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IDF falls into Hamas’ trap on Gaza border

It took Israel three weeks to understand what was evident from the beginning: that only restraint could minimize the number of casualties on the Gaza border fence.

One of the most infuriating aspects of the conflict taking place on the Gaza border over the last few weeks is that there are no surprises in this script. The Palestinians in this crowded prison are ready — at least some are — to risk their lives in order to express their rage. The most powerful army in the region, the Israel Defense Forces (IDF), still does not know exactly how to deal with unarmed civilians. So it shoots. Hamas sees the popular protest initiative as a blessing and grants it resources and an institutional framework, where every Palestinian casualty counts as an achievement. Some of the world criticizes Israel for disproportionate use of force, but since the United States is not participating in this critique, the Netanyahu government is not worried.

It is a script with a familiar ending, also because it has a deadline: May 15, the day the Palestinian people mark as Nakba Day (Day of Catastrophe), marking the establishment of Israel. On this date the last and largest demonstration is set to take place, where Palestinians are expected to be killed in larger numbers than in previous weeks. After that, most likely, Fridays will return to normal. Hamas will see this as a “victory,” because it succeeded in leading a significant public process, preventing its rival, the Palestinian Authority (PA), from placing additional sanctions on the Gaza Strip, and proving that it is the most significant political body in the field, despite 11 years of a proven failure to govern. It could glorify itself with about a hundred Palestinian casualties, if not more, hundreds of wounded and a sense among Palestinians that cunning on their part could draw media attention, even though the world has grown weary of the Palestinian-Israeli conflict and the internal Palestinian one.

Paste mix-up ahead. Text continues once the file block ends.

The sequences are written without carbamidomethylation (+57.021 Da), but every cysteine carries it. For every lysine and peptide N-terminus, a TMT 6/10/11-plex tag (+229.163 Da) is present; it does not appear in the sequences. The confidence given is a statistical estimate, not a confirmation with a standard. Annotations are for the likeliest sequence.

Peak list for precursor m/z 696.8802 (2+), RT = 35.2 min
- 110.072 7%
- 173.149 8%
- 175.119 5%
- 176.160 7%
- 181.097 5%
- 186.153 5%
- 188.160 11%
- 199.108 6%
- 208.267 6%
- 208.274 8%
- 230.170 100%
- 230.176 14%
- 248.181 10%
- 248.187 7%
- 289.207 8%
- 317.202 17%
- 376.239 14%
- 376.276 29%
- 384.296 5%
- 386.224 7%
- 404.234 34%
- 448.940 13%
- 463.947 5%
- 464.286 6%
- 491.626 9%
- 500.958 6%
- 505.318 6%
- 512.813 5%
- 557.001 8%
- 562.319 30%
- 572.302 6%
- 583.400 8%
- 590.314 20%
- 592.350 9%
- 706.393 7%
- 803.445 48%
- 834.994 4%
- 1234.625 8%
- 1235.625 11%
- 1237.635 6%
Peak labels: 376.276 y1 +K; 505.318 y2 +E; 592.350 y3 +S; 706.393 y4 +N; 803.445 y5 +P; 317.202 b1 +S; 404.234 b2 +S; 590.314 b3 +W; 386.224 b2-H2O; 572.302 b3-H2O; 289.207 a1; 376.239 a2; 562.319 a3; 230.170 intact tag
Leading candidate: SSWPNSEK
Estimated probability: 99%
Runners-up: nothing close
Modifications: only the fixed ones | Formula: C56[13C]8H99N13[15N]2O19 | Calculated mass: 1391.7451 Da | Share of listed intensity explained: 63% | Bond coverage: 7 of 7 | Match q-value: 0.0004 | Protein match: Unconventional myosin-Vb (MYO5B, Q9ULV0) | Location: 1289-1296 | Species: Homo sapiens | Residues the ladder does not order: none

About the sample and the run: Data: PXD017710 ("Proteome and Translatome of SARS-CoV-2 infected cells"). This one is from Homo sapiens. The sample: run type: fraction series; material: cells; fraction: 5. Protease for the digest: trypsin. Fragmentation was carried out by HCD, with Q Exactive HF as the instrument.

The Israeli government could also declare “victory,” especially if the Palestinians do not cross the border and the number of wounded on the Israeli side remains zero. 

The investigations of the events, which draw more public interest than the events and their handling themselves, are important, of course. Nine days after the conflict at the fence began, IDF Chief of Staff Gadi Eizenkot decided to appoint an investigation panel — headed by Brig. Gen. Motti Baruch, the head of the IDF’s Operations Directorate's Instruction and Doctrine Division — to examine the army’s operation against the Palestinian protesters. We can assume that the IDF understands that every Palestinian fatality — especially if it is a minor, woman or journalist — is a clear advantage for Hamas. Despite knowing for many years that a conflict at the fence is an option considered seriously by the Palestinian side, the inventors of the Iron Dome missile defense system have not come up with a means to temporarily neutralize the other side without obliterating it.